Brit bits

  • “Feelgood,” the Alistair Beaton satire that has been a sizable hit at the Hampstead Theater,” is dislodging “An Inspector Calls” from the Garrick Theater and will begin a West End transfer April 21, opening April 26; Henry Goodman once again heads the cast. The co-producers are Lee Dean, Max Weitzenhoffer and Really Useful Theater’s Nica Burns.

    Meanwhile, Stephen Daldry’s career-making revival of “Inspector” is by no means calling it quits. After 5-1/2 years at the Garrick and well over eight years since it first stormed the National, the production aims to reopen yet again in August at the Playhouse Theater. (Perhaps surprisingly, that latest venue is some 200 seats larger than the Garrick, so the show will get a full-throttle relaunch.)

    Dan Hinde, general manager for PW Prods., the team behind “Inspector,” estimates the cost of the summer move at £50,000 ($72,000) minimum.

  • Farley Granger, the 75-year-old American film star of “Rope” and “Strangers on a Train,” has departed the imminent West End bow of Noel Coward’s “Semi-Monde.” (An interview in the March 7-14 edition of Time Out spoke of Granger’s difficulty learning his lines.) Actor-cabaret performer Stefan Bednarczyk — some 35 years or so Granger’s junior — has joined the cast of 29 to take on the role. Opening night remains March 21.

Ally-Delphia

Look for a May 21 start of previews and a June opening at the Shaftesbury Theater for “The Philadelphia Story,” with Calista Flockhart as the ice-maiden heiress inhabited over time by Katharine Hepburn and Blythe Danner, among others.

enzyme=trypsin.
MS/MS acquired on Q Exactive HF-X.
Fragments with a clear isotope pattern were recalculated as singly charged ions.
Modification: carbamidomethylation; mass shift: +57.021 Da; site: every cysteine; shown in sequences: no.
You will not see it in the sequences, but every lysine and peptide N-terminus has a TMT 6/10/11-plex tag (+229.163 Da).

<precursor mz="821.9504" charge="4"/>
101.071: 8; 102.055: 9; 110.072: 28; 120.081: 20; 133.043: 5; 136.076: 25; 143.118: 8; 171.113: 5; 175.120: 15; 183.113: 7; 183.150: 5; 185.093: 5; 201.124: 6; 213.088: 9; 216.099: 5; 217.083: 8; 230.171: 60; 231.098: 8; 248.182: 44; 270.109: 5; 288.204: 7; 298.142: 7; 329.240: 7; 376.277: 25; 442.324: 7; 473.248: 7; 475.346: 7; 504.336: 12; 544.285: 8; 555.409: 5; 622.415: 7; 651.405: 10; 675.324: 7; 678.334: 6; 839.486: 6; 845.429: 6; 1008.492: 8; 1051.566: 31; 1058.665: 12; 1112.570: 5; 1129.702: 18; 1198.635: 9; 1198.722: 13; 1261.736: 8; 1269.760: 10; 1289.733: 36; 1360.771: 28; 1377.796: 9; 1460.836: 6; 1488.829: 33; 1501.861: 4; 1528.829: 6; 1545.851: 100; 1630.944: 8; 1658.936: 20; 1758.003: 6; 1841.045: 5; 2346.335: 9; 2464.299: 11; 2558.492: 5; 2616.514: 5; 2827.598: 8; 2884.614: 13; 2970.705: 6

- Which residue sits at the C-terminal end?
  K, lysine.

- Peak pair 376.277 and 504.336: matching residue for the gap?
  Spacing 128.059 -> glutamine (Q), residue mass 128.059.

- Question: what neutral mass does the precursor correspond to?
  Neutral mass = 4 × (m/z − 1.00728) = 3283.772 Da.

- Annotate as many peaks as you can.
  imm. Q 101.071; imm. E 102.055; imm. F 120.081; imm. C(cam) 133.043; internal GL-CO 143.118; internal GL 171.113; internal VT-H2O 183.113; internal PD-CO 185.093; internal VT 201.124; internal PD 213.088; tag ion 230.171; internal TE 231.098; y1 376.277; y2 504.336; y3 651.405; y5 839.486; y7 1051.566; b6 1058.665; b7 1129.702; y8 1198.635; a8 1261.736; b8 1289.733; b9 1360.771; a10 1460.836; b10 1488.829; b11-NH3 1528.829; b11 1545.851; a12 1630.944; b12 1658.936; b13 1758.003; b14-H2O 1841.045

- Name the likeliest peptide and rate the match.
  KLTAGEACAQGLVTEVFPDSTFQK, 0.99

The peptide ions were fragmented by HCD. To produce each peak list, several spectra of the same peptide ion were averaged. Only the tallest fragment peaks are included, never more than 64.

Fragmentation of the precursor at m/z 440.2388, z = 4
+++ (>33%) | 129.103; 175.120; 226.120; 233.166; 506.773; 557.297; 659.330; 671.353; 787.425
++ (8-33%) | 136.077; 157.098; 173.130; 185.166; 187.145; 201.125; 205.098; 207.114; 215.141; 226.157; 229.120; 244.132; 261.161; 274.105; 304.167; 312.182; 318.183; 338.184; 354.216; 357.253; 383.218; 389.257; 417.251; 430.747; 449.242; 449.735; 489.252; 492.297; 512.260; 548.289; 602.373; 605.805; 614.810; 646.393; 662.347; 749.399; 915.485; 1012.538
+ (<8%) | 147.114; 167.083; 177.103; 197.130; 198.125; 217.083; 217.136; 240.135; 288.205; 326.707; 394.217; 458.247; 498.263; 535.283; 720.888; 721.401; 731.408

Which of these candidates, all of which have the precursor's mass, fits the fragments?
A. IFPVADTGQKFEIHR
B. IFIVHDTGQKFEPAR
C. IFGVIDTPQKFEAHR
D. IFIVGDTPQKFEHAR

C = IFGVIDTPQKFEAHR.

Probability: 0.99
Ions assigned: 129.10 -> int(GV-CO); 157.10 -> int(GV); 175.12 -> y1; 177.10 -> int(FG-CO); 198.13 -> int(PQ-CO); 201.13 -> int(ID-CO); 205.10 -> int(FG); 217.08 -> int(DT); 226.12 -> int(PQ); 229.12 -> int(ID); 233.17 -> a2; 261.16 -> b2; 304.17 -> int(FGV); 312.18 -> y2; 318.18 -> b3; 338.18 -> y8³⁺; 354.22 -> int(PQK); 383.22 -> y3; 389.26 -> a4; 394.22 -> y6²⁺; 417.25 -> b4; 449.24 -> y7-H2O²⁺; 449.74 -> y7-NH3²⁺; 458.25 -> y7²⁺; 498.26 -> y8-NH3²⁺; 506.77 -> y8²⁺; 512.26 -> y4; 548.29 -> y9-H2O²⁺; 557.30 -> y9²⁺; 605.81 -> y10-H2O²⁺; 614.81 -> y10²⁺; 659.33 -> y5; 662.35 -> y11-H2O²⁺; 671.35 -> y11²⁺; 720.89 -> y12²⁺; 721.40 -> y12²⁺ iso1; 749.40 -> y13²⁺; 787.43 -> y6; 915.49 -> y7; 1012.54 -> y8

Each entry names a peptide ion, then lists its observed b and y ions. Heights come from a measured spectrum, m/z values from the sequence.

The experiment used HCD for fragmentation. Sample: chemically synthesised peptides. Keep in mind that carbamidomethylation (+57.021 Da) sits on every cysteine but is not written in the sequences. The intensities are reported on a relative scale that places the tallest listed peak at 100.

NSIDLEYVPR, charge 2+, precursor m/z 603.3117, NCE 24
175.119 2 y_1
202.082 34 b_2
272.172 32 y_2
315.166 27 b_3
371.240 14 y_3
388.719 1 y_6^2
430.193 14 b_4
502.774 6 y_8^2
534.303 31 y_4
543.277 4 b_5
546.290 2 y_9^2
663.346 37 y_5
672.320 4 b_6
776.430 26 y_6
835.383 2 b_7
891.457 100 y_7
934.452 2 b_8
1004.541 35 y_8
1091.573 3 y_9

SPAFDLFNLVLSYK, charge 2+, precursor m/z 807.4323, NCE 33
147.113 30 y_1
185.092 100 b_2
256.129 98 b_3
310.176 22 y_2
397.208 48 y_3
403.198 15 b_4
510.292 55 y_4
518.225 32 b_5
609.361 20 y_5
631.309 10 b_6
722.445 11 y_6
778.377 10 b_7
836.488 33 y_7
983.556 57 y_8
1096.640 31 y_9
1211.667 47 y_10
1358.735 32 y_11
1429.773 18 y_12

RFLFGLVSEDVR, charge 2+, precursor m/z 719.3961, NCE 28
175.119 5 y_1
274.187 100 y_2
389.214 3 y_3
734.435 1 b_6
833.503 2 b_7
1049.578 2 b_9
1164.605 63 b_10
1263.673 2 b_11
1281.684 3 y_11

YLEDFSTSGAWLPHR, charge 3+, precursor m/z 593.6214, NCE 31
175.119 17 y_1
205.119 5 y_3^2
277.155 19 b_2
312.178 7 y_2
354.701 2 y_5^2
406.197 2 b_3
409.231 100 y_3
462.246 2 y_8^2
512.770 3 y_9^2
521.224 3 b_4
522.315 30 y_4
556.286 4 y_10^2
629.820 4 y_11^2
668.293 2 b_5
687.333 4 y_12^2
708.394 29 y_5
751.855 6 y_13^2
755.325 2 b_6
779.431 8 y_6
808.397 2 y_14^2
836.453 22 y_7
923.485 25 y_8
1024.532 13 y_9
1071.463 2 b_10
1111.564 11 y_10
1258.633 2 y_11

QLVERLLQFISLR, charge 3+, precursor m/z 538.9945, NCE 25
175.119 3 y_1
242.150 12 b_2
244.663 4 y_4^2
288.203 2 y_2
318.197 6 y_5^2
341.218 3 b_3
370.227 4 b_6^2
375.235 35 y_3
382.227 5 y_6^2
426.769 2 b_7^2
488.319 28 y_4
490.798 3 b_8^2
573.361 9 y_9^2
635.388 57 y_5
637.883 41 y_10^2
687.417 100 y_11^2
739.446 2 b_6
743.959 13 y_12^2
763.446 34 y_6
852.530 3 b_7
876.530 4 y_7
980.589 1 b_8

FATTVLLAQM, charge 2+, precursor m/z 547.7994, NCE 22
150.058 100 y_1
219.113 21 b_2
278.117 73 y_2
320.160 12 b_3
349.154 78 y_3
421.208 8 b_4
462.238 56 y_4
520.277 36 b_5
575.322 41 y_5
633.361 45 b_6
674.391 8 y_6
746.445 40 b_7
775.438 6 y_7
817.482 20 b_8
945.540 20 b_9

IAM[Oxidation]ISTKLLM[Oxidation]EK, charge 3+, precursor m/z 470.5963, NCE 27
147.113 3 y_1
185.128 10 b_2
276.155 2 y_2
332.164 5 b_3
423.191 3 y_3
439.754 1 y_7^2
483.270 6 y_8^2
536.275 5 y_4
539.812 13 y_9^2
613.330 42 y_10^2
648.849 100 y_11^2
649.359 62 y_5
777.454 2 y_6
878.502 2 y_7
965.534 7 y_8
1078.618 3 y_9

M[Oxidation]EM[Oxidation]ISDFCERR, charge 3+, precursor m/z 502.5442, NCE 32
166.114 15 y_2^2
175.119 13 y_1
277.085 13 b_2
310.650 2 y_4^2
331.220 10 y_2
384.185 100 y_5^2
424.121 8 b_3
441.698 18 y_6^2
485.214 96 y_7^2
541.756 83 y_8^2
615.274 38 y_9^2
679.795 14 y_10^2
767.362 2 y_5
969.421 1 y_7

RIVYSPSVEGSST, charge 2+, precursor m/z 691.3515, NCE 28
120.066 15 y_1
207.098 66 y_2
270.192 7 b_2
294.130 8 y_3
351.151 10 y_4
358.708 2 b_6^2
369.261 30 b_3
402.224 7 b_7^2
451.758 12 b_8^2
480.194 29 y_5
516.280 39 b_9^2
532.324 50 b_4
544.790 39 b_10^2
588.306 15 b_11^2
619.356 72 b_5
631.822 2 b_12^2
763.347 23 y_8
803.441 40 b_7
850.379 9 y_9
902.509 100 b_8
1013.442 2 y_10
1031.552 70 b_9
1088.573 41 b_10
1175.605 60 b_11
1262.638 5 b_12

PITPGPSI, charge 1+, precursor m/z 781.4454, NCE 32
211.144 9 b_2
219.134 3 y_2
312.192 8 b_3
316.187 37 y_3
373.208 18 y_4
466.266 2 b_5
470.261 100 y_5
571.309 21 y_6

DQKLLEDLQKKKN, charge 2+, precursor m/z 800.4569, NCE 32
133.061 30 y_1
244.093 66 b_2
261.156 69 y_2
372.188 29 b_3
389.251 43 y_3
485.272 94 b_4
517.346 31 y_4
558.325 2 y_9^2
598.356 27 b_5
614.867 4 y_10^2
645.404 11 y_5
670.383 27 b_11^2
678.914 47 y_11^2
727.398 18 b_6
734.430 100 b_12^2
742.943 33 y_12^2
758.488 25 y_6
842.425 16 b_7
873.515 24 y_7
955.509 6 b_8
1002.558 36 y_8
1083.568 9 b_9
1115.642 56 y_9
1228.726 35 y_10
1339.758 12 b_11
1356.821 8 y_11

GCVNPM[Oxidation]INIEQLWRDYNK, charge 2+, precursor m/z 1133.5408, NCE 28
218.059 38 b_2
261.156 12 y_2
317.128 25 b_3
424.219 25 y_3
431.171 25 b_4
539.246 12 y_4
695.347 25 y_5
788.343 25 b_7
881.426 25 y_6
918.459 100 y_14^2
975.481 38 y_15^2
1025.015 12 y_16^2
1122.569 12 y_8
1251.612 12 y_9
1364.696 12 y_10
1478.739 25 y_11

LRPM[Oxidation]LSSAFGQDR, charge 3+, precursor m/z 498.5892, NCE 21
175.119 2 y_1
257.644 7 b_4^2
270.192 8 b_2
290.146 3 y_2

Arvin Brown and Michael Yeargan are on hand as director and designer, respectively, of the £600,000 ($865,000) West End production, which, lead producer Duncan C. Weldon moans cheerfully, has “16 in the cast and two bloody sets.”

The expectation is for a run of at least 10 weeks and possibly longer, depending on business and reviews and Flockhart’s ongoing commitment to “Ally McBeal.” An eventual American transfer, says Weldon, wouldn’t go amiss either.

Further ahead, Weldon is planning the West End bow in August of Neil Simon’s “The Dinner Party” in a staging independent from the one now on Broadway. Jonathan Church will direct with sets by Rob Howell (London’s “The Caretaker,” Broadway’s “Betrayal”). A July tryout is planned for the spa town of Malvern.

These are just two of the shows planned for Triumph Entertainment, the new consortium inaugurated Dec. 4 between Weldon, West End vet producer Paul Elliott (“Stones in His Pockets”) and theater owner Stephen Waley-Cohen, whose London playhouses include the Savoy and the St. Martins.

“We’re in the autumn — or some might say the winter — of our careers,” says Elliott, who previously partnered Weldon in Triumph Theater Prods. from 1967 to 1977. (Both men turn 60 this year.)

“We’re bookending our careers,” adds Weldon, who is nine months Elliott’s senior. “It’s about doing things together as opposed to on your own.”